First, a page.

- ALN / NT2
- Figura-NT2 Concordia
- La Traversée
Colloque — Post/Colonial Cities: Place and Nonplace in the Ecotone
Jeudi, Octobre 24, 2019 - 09:00 - Samedi, Octobre 26, 2019 - 15:00
Post/Colonial Cities: Place and Nonplace in the Ecotone est un colloque international organisé par Jill Didur et Nalini Mohabir du 24 au 26 octobre 2019 à l'Université Concordia. Les conférences auront lieux dans les locaux de l'Institut Milieux (pavillon EV, salle 11.45).
Le colloque est sur inscription mais les conférences plénières sont ouvertes au public :
24 octobre 2019, 9h45 — Dr. Patricia Noxolo, «Cruise ships and containers: Towards a literary geography of the Caribbean port» (Institut Milieux, EV 11.45)
24 octobre 2019, 18h — David Chariandy & Shazia Hafiz Ramji, «Writer Read X Ecotones 6 with CISSC» (4th Space / 4e Espace)
25 octobre, 16h30 — Lisa Paravisini-Gebert, «The port of Santo Domingo: Tidal debris, metal pollution, and the perils of poverty where the Caribbean meets the Ozama» (Institut Milieu, EV 11.45)
October 24 - 26, 2019
In partnership with EMMA (Université Paul-Valéry Montpellier 3), MIGRINTER (CNRS-Université de Poitiers) and La Maison Française d’Oxford
After conferences in Montpellier, Poitiers and La Réunion (France, 2015, 2016 and 2018), as well as Kolkata (India, 2018) and Purchase (NY, USA, 2019), this is the 6th opus of this conference cycle in Montreal, Concordia University. An “ecotone” initially designates a transitional area between two ecosystems, for example between land and sea. The “Ecotones” program (2015-2020) is a cycle of conferences which aims to borrow this term traditionally used in geography and ecology and to broaden the concept by applying it to other disciplines in the social sciences and the humanities. An “ecotone” can thus also be understood as a cultural space of encounters, conflicts, and renewal between several communities. This interdisciplinary conference will more specifically focus on colonial and postcolonial port cities as ecotonic dialectics between places and non-places.
Commonly understood, a port is the site where ships’ passengers enter or exit, and cargo is loaded or unloaded. Thus, it represents the flow of people and exchange of goods, in the age of sail, as well as in the contemporary globalized world. The unbounded space of the port offers opportunities to explore “discontinuous histories” of port cities, and “its interfaces with the wider world” (Gilroy 1993), as a site that decentres the nation through its slippery flows. In addition, port cities anchor urban development around shipping routes and international trade. Ports of call offer the hope of safe harbours for migrants, a refuge in a storm, or alternatively a vulnerable site for colonial concessions or gateways that must be regulated or controlled. Ports are also passages of communications. In computer networking, a port is a nodal point of communication through which data flows, a portal to information. Lastly port cities occupy that liminal space between land and water, an in-between ecotonic zone of transition.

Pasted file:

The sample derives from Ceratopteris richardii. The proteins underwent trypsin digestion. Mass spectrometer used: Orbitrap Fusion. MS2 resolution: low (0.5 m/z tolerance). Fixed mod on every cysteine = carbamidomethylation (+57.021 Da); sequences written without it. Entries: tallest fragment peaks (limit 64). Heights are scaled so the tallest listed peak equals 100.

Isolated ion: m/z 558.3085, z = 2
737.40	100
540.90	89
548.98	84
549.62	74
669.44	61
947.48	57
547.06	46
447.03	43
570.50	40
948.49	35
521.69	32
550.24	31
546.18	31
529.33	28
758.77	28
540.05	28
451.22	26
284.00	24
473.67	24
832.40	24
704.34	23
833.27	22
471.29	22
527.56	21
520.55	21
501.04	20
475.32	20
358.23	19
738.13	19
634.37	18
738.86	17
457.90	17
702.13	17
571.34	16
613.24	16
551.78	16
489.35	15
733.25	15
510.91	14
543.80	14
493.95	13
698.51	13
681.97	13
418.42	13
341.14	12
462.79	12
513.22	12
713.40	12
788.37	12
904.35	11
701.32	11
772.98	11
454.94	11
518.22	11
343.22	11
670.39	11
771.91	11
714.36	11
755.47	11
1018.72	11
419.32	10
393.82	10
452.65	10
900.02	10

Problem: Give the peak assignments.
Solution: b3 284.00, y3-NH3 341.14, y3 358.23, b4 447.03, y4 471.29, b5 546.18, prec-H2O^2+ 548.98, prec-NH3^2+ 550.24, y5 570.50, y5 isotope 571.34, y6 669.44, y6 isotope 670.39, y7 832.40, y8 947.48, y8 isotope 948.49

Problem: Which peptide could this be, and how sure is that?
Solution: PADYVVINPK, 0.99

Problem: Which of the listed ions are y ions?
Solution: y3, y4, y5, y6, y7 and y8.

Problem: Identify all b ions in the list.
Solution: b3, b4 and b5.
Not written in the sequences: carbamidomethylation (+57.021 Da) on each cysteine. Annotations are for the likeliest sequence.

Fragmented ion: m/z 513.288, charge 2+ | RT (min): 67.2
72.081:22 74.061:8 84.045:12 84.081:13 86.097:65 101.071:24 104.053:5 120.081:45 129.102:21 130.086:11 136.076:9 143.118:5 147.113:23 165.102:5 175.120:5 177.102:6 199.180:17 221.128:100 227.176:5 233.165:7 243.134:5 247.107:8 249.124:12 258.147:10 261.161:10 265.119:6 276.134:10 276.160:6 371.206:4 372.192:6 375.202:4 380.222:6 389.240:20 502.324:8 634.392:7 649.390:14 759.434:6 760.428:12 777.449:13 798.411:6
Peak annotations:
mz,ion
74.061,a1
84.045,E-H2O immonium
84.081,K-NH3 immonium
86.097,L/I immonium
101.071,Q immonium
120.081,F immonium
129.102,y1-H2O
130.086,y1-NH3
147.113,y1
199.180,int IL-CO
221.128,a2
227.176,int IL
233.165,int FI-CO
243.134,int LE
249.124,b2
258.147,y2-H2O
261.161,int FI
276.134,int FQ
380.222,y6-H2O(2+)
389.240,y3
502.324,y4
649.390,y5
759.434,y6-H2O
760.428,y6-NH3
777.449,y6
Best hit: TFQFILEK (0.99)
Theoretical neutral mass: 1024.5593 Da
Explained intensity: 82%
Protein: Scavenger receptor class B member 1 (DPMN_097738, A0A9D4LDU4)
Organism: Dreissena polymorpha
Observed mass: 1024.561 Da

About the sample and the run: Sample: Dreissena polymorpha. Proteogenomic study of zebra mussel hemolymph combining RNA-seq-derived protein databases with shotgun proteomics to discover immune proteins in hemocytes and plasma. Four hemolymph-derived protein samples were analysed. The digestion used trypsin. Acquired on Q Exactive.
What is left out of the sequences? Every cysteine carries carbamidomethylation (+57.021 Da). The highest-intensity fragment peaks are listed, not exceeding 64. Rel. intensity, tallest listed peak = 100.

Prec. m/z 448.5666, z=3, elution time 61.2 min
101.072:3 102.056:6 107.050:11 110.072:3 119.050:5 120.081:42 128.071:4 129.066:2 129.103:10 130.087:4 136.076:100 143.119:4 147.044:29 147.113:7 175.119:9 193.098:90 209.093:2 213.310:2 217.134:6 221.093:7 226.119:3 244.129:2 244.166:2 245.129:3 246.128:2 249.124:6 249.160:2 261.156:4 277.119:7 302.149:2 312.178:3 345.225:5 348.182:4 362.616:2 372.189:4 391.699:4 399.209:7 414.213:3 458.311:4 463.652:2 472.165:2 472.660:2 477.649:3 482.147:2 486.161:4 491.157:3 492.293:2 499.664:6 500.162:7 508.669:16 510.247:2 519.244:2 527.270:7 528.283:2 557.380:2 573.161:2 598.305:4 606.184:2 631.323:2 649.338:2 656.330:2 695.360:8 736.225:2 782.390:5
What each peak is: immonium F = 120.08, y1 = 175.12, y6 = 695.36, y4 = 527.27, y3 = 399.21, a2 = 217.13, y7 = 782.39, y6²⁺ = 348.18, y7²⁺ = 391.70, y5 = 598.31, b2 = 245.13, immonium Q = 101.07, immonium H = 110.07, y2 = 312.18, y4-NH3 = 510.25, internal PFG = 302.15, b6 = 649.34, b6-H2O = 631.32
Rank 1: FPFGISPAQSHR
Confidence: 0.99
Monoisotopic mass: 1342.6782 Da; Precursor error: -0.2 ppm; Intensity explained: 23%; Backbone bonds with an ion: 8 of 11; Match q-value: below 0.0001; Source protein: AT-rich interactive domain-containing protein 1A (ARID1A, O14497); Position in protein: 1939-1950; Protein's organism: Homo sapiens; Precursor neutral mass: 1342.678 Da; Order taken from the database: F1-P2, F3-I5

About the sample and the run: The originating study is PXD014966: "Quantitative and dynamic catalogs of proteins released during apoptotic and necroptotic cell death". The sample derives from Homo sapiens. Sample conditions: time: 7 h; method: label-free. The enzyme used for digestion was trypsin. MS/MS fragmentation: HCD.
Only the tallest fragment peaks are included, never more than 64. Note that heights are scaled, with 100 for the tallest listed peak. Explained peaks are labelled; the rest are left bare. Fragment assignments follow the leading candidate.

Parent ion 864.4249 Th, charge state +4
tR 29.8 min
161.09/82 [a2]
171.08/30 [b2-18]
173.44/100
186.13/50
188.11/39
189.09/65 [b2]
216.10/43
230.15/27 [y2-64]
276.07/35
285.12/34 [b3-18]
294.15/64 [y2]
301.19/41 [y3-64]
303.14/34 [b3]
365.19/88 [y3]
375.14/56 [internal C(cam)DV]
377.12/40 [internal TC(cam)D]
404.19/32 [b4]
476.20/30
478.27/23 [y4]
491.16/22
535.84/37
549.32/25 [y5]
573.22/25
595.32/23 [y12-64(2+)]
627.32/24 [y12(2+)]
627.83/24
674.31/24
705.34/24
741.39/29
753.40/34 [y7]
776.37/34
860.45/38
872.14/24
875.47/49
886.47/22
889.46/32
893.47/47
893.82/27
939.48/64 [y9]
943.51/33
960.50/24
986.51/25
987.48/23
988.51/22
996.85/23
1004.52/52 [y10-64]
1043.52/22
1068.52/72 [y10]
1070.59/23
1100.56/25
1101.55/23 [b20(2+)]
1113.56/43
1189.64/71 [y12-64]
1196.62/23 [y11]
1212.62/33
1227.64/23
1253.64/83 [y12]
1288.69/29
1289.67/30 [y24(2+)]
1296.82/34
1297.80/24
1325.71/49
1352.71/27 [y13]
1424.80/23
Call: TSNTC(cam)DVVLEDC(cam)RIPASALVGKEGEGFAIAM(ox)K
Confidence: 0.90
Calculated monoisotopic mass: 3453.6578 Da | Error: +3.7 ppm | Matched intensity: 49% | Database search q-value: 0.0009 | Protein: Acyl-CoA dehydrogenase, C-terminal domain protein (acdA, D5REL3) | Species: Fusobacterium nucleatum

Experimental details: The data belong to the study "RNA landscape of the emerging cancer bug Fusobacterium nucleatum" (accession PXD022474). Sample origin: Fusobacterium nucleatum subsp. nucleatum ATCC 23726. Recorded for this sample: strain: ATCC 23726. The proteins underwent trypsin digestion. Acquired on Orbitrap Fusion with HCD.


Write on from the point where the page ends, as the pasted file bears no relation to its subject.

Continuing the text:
Ports are often referred to as nonplaces – gateways subject to global forces that historically shaped trans-oceanic connections, expansion into hinterlands, and crossroads of historical and contemporary encounters. Nonplaces within cities are commonly perceived as liminal locations reduced to their function of transportation or commercial nodes, or as locations that crush the sense of individual empowerment. But artists, writers, critics and researchers have depicted them as multiple, paradoxical spaces, where new possibilities arise and new cultures emerge. Nonplaces may produce social flows and networks that are not only a defining feature of our “super-modernity”, but also, in the longue durée of urban and semi-urban dynamics, a matrix for identity formation, cultural transitions and environmental adaptation.
Port cities, however, are also placed. Cities such as Georgetown in Guyana, Shanghai, Dar es Salaam, Liverpool, Calcutta, Nantes, or Montreal among many others, may be viewed through longstanding geographic imaginaries, linguistic collectivities and/or colonial and postcolonial histories, suggesting an ongoing struggle over who ‘claims’ the city (in Montreal’s case, unceded territory), and gestures towards political, social, or economic insecurities apparent in the spatial configurations of urban life, with implications that potentially destabilize national narratives. For example, as an island in the Saint Lawrence River, the city of Montreal is not only connected to multiple elsewheres through migration, but also through trade. The Saint Lawrence opens on to the Atlantic ocean through which flowed a long-standing trade in bauxite from towns in the Caribbean to Quebec (following circuits laid by imperialism). Thus, ports shape material channels of profit and power, as well as modes of resistance that occur around these networks of control.